The Best Hash Browns Ever


From JEFF COX
Your Local Market Blog

My mom made the best has browns ever, but the recipe passed on when she did many decades ago. Since then, I have been trying to recreate her hash browns. After many, many years, much trial and error, and lots of failure, I’ve finally been able to produce Hazel Cox’s hash browns from my very own kitchen, and they are as delicious as I remember them from my childhood.Here’s how to make them.Start by filling a large saucepan with water and add a scant teaspoon of salt to the water. Turn the heat to high and let it reach a full boil.

Use Yukon Gold potatoes. She probably used Russets, a floury type, simply because they were the only potato variety available back then, except for red starchy potatoes. Yukon Golds are choice because they are sweet enough to brown up nicely. Start with about three pounds. Cut them into small, 1/3-inch cubes. I set a potato on its side and cut 1/3-inch rounds to the middle of the spud. I set these rounds, largest cut side down, on the cutting board. There will be three or four rounds, depending on the size of the original potato. Then, very carefully, I cut down through the stack of rounds at 1/3-inch intervals, turn the stack 90 degrees, and cut again at 1/3-inch intervals across the stack. I repeat this with the second half of the potato. It yields a nice pile of small, raw potatoes. I repeat the process with all the potatoes.

Now scoop up all the potato cubes and place them in the boiling, salted water. Stir every minute or so to prevent the potatoes sticking to the hot bottom of the saucepan. In about five minutes, each little cube will be al dente—done “to the tooth” as the Italians say, meaning that they are cooked but still retain some firmness. Remove the saucepan to the sink, pour off most of the water, and fill the pan with cold water to stop the cooking. Set the pan with the potatoes and water aside.

In a large iron skillet over medium heat, lay four slices of thick, applewood smoked bacon. Turn the slices frequently to encourage the bacon fat to run. While the bacon is cooking, dice a small onion. I cut off the root end and the top end, then make a score on the skin from one end to the other and remove the outer layer of onion skin. Then, using a sharp knife, I make slices about ¼-inch wide down from the top end toward the root end, side by side, but not all the way through the onion. I turn it 90 degrees and again make ¼-inch slices from the top end down toward the bottom end, but not all the way through. Now I set the onion on its side and make ¼-inch slices from the top end toward the bottom end, resulting in a cascade of ¼-inch dice. When I reach the part of the onion that hasn’t been cut, I turn the onion interior side down, cut ¼-inch slices across this butt end, turn the end 90 degrees and make a second row of ¼-inch slices. Now the whole onion is diced.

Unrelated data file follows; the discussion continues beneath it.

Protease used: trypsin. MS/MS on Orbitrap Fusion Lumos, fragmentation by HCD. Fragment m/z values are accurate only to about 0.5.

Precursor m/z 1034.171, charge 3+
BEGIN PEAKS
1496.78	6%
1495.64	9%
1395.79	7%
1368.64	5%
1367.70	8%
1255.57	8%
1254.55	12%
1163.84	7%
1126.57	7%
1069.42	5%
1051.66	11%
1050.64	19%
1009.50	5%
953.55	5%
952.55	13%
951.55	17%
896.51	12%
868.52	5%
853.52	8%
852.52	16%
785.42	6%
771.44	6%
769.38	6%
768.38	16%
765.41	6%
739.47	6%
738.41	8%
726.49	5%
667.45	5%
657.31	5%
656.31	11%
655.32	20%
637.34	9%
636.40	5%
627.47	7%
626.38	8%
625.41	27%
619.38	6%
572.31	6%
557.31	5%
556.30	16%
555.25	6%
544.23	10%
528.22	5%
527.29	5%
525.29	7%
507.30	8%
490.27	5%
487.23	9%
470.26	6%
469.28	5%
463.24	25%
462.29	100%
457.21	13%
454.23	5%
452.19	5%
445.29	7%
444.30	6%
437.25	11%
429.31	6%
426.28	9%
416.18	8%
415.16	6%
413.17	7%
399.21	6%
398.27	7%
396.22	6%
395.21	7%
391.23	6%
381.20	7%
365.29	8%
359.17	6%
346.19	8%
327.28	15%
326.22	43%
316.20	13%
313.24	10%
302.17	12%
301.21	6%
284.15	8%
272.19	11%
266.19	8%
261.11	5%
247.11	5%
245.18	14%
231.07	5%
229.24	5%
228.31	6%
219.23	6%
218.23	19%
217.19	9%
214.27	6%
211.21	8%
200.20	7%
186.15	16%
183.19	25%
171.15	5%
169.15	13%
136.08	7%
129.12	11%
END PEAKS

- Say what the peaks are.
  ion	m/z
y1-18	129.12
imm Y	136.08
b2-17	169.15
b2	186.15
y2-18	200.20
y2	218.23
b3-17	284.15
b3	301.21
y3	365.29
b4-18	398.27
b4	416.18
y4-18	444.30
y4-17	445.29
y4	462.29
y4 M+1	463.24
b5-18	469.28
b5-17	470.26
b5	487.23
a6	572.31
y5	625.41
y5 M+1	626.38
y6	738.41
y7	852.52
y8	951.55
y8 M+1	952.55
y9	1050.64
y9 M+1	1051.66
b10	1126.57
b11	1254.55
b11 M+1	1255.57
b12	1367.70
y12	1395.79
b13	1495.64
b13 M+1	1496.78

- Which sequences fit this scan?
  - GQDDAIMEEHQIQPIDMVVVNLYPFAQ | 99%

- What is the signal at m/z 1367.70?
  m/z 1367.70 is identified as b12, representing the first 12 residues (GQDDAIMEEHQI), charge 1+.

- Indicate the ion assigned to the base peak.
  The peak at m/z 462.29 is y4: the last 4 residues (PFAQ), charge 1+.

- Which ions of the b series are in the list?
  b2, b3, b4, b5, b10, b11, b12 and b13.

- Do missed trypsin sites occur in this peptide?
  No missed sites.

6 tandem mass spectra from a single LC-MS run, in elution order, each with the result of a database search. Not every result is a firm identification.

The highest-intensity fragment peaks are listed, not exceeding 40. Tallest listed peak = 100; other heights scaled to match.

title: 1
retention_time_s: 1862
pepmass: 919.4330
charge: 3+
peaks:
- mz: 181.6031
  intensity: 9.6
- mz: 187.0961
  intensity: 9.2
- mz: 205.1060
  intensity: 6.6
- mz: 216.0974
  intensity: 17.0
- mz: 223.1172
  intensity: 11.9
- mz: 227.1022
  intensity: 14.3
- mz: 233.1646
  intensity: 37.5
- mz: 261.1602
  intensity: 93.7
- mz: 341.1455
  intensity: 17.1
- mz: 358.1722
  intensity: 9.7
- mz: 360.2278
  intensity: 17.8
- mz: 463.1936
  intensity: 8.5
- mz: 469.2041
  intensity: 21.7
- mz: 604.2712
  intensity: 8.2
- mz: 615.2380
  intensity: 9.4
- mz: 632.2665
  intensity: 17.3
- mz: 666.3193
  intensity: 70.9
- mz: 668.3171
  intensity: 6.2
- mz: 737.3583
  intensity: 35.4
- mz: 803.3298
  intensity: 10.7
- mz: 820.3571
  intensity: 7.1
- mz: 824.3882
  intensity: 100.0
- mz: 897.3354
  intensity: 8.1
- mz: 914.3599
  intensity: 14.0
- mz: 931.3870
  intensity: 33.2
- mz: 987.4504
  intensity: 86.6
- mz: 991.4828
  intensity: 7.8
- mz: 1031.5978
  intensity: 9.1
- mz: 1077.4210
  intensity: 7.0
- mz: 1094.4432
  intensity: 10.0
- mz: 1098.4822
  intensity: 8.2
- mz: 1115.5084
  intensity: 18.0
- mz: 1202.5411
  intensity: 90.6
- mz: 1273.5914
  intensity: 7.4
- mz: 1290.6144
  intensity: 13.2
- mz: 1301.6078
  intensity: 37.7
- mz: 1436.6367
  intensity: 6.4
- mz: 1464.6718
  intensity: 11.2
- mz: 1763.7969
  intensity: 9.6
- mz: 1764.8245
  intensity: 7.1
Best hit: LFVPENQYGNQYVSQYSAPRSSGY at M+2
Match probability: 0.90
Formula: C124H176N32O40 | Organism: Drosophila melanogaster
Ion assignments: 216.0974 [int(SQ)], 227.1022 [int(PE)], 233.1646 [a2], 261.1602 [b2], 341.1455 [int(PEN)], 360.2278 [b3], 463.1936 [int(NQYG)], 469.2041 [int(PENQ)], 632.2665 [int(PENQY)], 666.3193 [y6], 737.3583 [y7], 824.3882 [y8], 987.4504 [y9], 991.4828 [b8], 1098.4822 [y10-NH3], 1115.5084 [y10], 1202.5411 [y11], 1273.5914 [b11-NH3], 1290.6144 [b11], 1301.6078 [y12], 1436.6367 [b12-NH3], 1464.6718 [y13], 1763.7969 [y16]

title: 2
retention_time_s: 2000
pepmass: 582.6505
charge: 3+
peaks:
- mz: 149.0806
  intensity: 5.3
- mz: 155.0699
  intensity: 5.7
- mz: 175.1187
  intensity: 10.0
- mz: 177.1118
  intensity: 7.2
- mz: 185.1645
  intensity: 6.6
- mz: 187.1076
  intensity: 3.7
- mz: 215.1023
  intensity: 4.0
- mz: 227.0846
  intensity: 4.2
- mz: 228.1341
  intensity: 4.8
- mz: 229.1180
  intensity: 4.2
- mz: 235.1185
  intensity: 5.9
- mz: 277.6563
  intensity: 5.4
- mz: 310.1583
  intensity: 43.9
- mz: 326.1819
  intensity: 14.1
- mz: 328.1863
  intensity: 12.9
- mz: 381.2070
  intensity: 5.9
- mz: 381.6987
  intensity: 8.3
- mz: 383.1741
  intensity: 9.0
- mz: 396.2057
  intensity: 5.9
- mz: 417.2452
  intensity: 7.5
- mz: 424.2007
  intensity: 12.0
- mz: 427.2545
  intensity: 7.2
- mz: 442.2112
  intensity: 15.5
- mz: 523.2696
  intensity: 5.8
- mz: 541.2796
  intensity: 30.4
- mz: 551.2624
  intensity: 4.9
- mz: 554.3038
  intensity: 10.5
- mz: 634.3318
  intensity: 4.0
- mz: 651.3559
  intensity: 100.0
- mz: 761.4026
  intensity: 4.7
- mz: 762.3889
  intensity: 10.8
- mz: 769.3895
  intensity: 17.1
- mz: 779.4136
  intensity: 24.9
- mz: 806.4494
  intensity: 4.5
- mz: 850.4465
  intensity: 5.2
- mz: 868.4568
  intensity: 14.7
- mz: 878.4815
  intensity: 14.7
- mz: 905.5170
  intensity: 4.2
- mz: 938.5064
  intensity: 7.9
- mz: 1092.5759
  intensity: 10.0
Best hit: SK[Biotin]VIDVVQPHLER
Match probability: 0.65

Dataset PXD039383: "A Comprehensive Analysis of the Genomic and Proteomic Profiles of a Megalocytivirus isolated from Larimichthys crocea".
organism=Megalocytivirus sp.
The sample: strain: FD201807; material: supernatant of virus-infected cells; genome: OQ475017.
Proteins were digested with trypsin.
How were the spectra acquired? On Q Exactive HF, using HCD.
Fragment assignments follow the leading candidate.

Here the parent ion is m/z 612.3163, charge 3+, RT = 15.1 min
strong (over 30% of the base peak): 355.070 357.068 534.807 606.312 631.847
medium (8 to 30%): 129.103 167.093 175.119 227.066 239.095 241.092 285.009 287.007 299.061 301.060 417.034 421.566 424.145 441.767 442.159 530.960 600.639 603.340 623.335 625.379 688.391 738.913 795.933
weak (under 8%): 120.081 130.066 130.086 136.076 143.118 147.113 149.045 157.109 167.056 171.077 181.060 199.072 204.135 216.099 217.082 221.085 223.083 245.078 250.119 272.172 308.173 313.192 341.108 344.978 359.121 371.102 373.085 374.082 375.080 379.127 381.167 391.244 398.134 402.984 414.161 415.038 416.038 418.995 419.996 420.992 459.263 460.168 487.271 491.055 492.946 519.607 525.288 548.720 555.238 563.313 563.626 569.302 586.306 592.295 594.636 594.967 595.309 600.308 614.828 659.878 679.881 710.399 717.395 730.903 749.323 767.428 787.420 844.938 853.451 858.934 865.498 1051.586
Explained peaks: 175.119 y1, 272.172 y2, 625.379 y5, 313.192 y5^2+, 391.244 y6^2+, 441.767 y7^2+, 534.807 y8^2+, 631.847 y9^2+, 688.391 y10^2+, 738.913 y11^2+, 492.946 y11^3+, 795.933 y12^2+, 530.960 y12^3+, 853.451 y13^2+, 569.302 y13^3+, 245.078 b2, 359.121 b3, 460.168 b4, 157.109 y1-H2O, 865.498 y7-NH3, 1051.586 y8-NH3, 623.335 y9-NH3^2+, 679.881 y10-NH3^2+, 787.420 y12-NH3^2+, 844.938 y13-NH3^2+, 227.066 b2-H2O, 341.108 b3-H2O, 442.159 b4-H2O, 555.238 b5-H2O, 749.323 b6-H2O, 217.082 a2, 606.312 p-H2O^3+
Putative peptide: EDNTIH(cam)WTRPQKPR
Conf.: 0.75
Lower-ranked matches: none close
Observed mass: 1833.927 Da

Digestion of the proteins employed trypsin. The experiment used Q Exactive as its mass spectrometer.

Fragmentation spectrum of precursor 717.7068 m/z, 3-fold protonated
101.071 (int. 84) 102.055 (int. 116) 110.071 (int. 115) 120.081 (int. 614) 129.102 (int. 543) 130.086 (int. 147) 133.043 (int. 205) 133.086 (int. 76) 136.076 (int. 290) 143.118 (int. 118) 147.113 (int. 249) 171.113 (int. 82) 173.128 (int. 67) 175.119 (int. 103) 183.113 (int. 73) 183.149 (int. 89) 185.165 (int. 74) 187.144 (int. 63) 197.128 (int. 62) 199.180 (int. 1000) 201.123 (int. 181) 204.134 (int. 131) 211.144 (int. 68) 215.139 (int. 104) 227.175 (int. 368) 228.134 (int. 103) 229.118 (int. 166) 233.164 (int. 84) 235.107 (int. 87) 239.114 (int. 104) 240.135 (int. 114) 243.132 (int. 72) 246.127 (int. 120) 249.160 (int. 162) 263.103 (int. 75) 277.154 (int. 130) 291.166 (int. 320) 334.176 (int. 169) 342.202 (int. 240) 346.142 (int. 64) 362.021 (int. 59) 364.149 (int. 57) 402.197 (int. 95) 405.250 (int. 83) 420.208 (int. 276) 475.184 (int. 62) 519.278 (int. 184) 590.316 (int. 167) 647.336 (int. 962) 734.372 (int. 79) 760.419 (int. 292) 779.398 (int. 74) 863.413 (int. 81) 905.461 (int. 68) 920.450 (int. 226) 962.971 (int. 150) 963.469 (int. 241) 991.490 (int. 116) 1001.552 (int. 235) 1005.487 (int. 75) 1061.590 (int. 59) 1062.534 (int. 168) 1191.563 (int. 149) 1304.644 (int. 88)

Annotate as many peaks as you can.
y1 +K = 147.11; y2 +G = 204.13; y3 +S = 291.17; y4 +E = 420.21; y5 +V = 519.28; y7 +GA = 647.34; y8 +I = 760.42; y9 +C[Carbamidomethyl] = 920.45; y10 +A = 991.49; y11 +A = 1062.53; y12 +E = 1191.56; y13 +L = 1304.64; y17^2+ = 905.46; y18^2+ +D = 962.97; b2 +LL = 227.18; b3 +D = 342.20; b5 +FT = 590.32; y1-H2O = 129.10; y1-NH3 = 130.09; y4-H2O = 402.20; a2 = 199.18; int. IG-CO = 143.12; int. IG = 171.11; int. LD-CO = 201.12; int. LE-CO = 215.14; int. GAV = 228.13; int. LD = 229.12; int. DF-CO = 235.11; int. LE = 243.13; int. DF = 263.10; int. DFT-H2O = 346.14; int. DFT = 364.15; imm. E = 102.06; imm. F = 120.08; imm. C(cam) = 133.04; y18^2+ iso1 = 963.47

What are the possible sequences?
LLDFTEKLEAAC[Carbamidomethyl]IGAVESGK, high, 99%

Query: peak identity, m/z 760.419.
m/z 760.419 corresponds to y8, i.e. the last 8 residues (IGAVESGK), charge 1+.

The bacon should be sizzling and yielding up its fat to the skillet by this time. When the bacon has started to become brittle and rendered out most of its fat, remove the slices to paper towels. Use this meat for salad dressing, BLTs, or what have you, but it’s the fat in the pan that you want. Now drain the potatoes and add them to the skillet set over medium high heat. Turn the potatoes every couple of minutes with a spatula, lifting then and turning them over so a new side will start to brown.

After 15 minutes, add the diced onions, and continue turning every two or three minutes. Right about now, add salt and fresh ground black pepper to taste. This is a personal preference, so I’m not going to suggest amounts of salt and pepper. Personally, I like lots of pepper and less salt. But add the amounts you like.

Turn and cook the potatoes until they achieve a speckled brownness, but don’t let them burn black, even a little, for that means they are becoming bitter. This may be another 20 minutes of so. Serve immediately. I guarantee the potato lovers in your family will bless your name.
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